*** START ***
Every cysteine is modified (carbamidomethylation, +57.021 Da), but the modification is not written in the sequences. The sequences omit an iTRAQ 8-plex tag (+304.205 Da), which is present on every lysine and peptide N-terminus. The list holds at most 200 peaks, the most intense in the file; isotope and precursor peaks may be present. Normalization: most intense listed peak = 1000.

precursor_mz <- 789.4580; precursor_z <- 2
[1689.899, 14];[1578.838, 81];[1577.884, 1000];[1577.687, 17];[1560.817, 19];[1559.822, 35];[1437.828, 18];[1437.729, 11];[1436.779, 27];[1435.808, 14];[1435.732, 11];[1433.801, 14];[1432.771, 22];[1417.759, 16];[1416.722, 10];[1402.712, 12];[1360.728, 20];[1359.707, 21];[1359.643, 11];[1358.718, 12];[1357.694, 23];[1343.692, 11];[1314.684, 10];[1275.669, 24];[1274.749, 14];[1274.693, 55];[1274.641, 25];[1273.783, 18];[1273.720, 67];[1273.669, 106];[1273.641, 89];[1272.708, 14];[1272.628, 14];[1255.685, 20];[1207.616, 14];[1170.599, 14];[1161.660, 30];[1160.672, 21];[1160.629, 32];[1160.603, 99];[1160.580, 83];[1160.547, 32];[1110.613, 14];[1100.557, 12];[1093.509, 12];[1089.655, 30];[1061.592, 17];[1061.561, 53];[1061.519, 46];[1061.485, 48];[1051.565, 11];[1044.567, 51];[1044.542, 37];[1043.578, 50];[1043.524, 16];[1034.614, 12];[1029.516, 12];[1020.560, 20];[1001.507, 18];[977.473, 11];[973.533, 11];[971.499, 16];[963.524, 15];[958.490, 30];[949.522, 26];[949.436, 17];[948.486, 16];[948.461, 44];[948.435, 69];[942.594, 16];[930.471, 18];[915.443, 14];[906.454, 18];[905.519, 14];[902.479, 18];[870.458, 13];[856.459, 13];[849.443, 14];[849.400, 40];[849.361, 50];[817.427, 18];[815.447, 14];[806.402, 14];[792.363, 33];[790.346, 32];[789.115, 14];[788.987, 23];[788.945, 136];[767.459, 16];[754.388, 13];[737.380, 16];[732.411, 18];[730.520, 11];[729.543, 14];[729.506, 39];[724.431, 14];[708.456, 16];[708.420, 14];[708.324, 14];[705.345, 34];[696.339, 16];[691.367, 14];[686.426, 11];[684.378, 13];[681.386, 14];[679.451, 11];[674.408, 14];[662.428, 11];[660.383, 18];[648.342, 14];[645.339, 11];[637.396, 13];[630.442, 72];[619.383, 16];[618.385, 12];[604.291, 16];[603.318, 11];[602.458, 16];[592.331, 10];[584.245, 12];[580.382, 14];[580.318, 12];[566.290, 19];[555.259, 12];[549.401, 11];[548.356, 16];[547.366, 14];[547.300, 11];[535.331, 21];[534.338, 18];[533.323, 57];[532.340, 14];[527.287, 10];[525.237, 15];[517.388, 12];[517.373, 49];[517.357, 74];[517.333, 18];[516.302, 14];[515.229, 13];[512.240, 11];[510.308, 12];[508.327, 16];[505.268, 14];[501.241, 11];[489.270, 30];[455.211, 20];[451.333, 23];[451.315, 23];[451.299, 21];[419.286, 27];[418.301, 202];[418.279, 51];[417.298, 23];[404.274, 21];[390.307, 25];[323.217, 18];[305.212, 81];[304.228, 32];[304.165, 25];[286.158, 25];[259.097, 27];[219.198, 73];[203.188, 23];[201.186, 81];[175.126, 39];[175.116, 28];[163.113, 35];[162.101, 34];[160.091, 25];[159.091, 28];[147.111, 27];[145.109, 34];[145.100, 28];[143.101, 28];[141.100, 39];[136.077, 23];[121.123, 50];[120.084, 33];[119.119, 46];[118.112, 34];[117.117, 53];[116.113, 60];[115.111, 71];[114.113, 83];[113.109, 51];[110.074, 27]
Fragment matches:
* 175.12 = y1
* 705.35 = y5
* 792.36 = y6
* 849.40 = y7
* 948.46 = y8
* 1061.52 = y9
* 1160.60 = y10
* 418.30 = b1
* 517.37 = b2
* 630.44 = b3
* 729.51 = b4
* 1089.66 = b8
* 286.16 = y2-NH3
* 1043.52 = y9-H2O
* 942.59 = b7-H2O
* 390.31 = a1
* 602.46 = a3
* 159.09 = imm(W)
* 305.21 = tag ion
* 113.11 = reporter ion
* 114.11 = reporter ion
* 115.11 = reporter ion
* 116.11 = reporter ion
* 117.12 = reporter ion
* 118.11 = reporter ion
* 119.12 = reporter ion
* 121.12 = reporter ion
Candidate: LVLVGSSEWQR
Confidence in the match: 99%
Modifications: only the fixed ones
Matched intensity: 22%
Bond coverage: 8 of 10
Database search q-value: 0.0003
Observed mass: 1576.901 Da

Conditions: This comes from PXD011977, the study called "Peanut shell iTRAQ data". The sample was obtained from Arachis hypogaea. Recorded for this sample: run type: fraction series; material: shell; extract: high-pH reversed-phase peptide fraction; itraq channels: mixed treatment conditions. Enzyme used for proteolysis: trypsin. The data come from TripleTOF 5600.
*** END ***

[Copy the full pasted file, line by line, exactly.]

Every cysteine is modified (carbamidomethylation, +57.021 Da), but the modification is not written in the sequences. The sequences omit an iTRAQ 8-plex tag (+304.205 Da), which is present on every lysine and peptide N-terminus. The list holds at most 200 peaks, the most intense in the file; isotope and precursor peaks may be present. Normalization: most intense listed peak = 1000.

precursor_mz <- 789.4580; precursor_z <- 2
[1689.899, 14];[1578.838, 81];[1577.884, 1000];[1577.687, 17];[1560.817, 19];[1559.822, 35];[1437.828, 18];[1437.729, 11];[1436.779, 27];[1435.808, 14];[1435.732, 11];[1433.801, 14];[1432.771, 22];[1417.759, 16];[1416.722, 10];[1402.712, 12];[1360.728, 20];[1359.707, 21];[1359.643, 11];[1358.718, 12];[1357.694, 23];[1343.692, 11];[1314.684, 10];[1275.669, 24];[1274.749, 14];[1274.693, 55];[1274.641, 25];[1273.783, 18];[1273.720, 67];[1273.669, 106];[1273.641, 89];[1272.708, 14];[1272.628, 14];[1255.685, 20];[1207.616, 14];[1170.599, 14];[1161.660, 30];[1160.672, 21];[1160.629, 32];[1160.603, 99];[1160.580, 83];[1160.547, 32];[1110.613, 14];[1100.557, 12];[1093.509, 12];[1089.655, 30];[1061.592, 17];[1061.561, 53];[1061.519, 46];[1061.485, 48];[1051.565, 11];[1044.567, 51];[1044.542, 37];[1043.578, 50];[1043.524, 16];[1034.614, 12];[1029.516, 12];[1020.560, 20];[1001.507, 18];[977.473, 11];[973.533, 11];[971.499, 16];[963.524, 15];[958.490, 30];[949.522, 26];[949.436, 17];[948.486, 16];[948.461, 44];[948.435, 69];[942.594, 16];[930.471, 18];[915.443, 14];[906.454, 18];[905.519, 14];[902.479, 18];[870.458, 13];[856.459, 13];[849.443, 14];[849.400, 40];[849.361, 50];[817.427, 18];[815.447, 14];[806.402, 14];[792.363, 33];[790.346, 32];[789.115, 14];[788.987, 23];[788.945, 136];[767.459, 16];[754.388, 13];[737.380, 16];[732.411, 18];[730.520, 11];[729.543, 14];[729.506, 39];[724.431, 14];[708.456, 16];[708.420, 14];[708.324, 14];[705.345, 34];[696.339, 16];[691.367, 14];[686.426, 11];[684.378, 13];[681.386, 14];[679.451, 11];[674.408, 14];[662.428, 11];[660.383, 18];[648.342, 14];[645.339, 11];[637.396, 13];[630.442, 72];[619.383, 16];[618.385, 12];[604.291, 16];[603.318, 11];[602.458, 16];[592.331, 10];[584.245, 12];[580.382, 14];[580.318, 12];[566.290, 19];[555.259, 12];[549.401, 11];[548.356, 16];[547.366, 14];[547.300, 11];[535.331, 21];[534.338, 18];[533.323, 57];[532.340, 14];[527.287, 10];[525.237, 15];[517.388, 12];[517.373, 49];[517.357, 74];[517.333, 18];[516.302, 14];[515.229, 13];[512.240, 11];[510.308, 12];[508.327, 16];[505.268, 14];[501.241, 11];[489.270, 30];[455.211, 20];[451.333, 23];[451.315, 23];[451.299, 21];[419.286, 27];[418.301, 202];[418.279, 51];[417.298, 23];[404.274, 21];[390.307, 25];[323.217, 18];[305.212, 81];[304.228, 32];[304.165, 25];[286.158, 25];[259.097, 27];[219.198, 73];[203.188, 23];[201.186, 81];[175.126, 39];[175.116, 28];[163.113, 35];[162.101, 34];[160.091, 25];[159.091, 28];[147.111, 27];[145.109, 34];[145.100, 28];[143.101, 28];[141.100, 39];[136.077, 23];[121.123, 50];[120.084, 33];[119.119, 46];[118.112, 34];[117.117, 53];[116.113, 60];[115.111, 71];[114.113, 83];[113.109, 51];[110.074, 27]
Fragment matches:
* 175.12 = y1
* 705.35 = y5
* 792.36 = y6
* 849.40 = y7
* 948.46 = y8
* 1061.52 = y9
* 1160.60 = y10
* 418.30 = b1
* 517.37 = b2
* 630.44 = b3
* 729.51 = b4
* 1089.66 = b8
* 286.16 = y2-NH3
* 1043.52 = y9-H2O
* 942.59 = b7-H2O
* 390.31 = a1
* 602.46 = a3
* 159.09 = imm(W)
* 305.21 = tag ion
* 113.11 = reporter ion
* 114.11 = reporter ion
* 115.11 = reporter ion
* 116.11 = reporter ion
* 117.12 = reporter ion
* 118.11 = reporter ion
* 119.12 = reporter ion
* 121.12 = reporter ion
Candidate: LVLVGSSEWQR
Confidence in the match: 99%
Modifications: only the fixed ones
Matched intensity: 22%
Bond coverage: 8 of 10
Database search q-value: 0.0003
Observed mass: 1576.901 Da

Conditions: This comes from PXD011977, the study called "Peanut shell iTRAQ data". The sample was obtained from Arachis hypogaea. Recorded for this sample: run type: fraction series; material: shell; extract: high-pH reversed-phase peptide fraction; itraq channels: mixed treatment conditions. Enzyme used for proteolysis: trypsin. The data come from TripleTOF 5600.